Dr. Edward Redd provided a coronavirus update and recommendations from the Bear River Health Department to members of the Cache County Council on June 23.
CACHE COUNTY – The Bear River Health Department has officially weighed into the ongoing dispute between the Cache County Council and state public health officials over the county’s coronavirus threat level.
That friendly advice, delivered by Dr. Edward Redd of the BRHD on June 23, was an unqualified recommendation that Cache County “avoid moving to a (threat level) color … that results in reduced social and economic restrictions during an acceleration phase of the (coronavirus) outbreak.”
The county’s threat level has become a bone of contention with Utah officials since members of the county council voted June 9 to request authorization to move from the statewide Yellow/Low threat level to a less restrictive Green/Normal status.
Since then, Gov. Gary Herbert issued an executive order on June 19 dropping 10 rural counties to the Green/Normal status, but Cache County was not among them
State Epidemiologist Angela Dunn justified the Utah Health Department’s rejection of Cache County’s request by citing the area’s continuing spike in positive coronavirus cases.
But Redd’s presentation to members of the Cache County Council came one day after BRHD reported just 23 new positive cases of COVID-19 in the three-county Bear River Health District, one of the lowest daily totals in three weeks.
By contrast, the state reported a dramatic seven-day average of 471 new positives each day for the past week, the highest average of cases in Utah during the more than three months of the pandemic.
In fact, Dunn issued a memo June 19 recommending that Herbert re-impose Orange/Moderate threat level restrictions on businesses and group gatherings unless Utah lowers its weekly average of positive cases to 200 per day by July 1.
In a candid aside, Redd confessed to council members that he is personally not in favor of Utah’s system of color-coded threat levels. His concern is that the general public will misinterpret a declaration of a Green/Normal threat level to mean that it’s safe to forget common sense precautions to avoid COVID-19 infection.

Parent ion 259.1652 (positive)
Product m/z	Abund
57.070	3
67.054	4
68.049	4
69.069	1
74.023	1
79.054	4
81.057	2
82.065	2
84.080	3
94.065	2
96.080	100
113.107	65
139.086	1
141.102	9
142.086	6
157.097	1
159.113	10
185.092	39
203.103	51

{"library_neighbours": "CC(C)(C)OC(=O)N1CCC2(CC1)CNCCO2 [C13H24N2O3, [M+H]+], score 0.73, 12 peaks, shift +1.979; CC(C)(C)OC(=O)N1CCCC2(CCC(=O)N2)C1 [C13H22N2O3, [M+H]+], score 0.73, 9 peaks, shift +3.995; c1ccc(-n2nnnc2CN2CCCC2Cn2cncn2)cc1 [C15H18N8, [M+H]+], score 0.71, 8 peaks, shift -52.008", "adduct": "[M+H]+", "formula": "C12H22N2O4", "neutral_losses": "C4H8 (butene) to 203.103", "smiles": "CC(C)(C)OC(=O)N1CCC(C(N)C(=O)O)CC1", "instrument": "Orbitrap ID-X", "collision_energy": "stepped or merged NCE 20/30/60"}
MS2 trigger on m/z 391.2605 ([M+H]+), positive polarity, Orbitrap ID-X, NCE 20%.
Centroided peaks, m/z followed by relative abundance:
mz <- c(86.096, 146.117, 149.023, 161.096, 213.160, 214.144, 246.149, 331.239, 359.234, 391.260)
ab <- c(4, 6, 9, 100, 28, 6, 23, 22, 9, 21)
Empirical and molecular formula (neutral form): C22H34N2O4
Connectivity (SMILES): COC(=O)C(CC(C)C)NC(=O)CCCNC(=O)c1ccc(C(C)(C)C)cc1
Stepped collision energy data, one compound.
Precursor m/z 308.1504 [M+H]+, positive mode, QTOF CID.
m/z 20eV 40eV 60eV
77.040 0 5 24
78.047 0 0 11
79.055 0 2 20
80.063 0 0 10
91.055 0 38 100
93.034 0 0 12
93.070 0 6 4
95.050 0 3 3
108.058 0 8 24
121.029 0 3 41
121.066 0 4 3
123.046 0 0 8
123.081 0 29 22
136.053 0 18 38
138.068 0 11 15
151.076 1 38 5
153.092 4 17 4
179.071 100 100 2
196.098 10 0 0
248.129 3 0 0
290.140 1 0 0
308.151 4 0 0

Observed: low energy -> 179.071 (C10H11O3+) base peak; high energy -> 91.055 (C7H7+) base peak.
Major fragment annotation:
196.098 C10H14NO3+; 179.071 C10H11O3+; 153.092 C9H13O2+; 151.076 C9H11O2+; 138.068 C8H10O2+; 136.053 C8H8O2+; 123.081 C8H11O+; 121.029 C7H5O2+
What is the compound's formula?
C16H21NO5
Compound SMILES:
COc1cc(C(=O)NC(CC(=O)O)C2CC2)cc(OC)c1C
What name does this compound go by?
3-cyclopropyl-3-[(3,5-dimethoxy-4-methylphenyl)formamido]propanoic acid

Redd emphasized that the health district and the county share the same goals, namely to keep the local economy open, protect residents who are especially vulnerable to infection and prevent regional health facilities from becoming overloaded.
To help achieve those goals, he added, BRHD officials are suggesting several common sense recommendations that should be followed regardless of the declared threat level. Those suggestions include:
- That residents of all ages wear face masks in all public areas
- That residents should maintain physical distance of 6 feet from others both indoors and outdoors
- That individuals in high-risk populations should voluntarily practice additional physical distancing whenever possible
- That residents should habitually wash their hands and disinfect public surfaces
- That people who feel ill should self-isolate
- That people who have been exposed to COVID-19 but are not yet showing symptoms should be quarantined
- That residents should be screened for symptoms of illness in the workplace and at public gatherings
- That people of all ages should avoid participating in large group gatherings, especially indoors